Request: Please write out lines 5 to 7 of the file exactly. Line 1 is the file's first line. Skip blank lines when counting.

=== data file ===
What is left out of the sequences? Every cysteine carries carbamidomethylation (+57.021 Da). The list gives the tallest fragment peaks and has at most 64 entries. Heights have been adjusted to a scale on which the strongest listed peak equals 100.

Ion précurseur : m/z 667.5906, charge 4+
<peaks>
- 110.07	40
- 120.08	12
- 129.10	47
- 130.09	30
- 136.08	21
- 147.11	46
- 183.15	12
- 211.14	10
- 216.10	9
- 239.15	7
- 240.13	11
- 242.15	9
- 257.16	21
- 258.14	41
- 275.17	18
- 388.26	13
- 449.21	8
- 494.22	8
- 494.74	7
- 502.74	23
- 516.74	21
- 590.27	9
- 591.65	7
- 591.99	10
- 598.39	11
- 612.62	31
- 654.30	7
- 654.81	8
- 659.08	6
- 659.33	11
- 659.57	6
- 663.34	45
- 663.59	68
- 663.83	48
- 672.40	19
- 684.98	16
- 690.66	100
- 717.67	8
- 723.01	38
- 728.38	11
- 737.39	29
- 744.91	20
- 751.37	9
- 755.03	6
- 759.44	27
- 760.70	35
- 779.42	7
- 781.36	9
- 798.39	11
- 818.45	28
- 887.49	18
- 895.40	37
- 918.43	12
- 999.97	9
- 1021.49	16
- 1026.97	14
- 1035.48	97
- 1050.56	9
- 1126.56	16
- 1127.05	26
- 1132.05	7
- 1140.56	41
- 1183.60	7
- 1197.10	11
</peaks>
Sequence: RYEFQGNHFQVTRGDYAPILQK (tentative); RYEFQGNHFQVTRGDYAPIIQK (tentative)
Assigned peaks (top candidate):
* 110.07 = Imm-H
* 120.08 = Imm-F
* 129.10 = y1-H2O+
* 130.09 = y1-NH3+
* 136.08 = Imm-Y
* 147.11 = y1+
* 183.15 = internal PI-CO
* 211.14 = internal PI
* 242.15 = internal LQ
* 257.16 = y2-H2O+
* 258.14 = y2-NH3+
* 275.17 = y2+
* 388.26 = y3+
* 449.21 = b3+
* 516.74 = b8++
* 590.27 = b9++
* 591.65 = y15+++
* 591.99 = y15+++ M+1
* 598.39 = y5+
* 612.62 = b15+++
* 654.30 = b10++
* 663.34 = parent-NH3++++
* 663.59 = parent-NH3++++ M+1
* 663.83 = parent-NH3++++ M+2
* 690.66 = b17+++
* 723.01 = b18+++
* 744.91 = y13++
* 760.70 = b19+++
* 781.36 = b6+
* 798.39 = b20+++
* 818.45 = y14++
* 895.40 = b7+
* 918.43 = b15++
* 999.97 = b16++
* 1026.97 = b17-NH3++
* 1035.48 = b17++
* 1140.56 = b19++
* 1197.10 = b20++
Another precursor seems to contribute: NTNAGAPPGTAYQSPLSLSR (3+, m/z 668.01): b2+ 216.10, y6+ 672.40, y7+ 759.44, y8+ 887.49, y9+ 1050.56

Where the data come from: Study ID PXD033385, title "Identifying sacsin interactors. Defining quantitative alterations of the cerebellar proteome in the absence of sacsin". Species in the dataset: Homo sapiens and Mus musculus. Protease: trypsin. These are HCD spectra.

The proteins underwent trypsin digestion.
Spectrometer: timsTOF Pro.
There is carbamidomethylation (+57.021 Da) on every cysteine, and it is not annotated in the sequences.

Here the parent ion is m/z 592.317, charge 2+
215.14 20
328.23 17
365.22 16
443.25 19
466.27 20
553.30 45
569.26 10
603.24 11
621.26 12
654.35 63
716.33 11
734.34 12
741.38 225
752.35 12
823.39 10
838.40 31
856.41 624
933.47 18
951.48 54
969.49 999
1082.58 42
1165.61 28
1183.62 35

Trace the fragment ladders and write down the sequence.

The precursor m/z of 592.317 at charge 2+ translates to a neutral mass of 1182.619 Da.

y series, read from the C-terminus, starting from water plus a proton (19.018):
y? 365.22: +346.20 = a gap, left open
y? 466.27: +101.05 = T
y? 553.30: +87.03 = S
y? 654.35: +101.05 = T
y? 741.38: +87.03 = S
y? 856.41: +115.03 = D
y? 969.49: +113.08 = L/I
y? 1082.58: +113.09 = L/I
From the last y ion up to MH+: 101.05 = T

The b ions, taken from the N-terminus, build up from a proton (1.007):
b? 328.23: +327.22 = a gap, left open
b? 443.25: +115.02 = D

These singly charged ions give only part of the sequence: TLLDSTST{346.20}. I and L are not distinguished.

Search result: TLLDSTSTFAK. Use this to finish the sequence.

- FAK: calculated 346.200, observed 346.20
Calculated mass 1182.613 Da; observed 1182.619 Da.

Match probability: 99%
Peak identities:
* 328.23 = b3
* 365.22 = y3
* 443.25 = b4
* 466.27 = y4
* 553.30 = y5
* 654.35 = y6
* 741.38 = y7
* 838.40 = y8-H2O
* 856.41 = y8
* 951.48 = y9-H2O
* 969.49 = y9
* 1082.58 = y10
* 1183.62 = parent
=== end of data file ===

- 120.08	12
- 129.10	47
- 130.09	30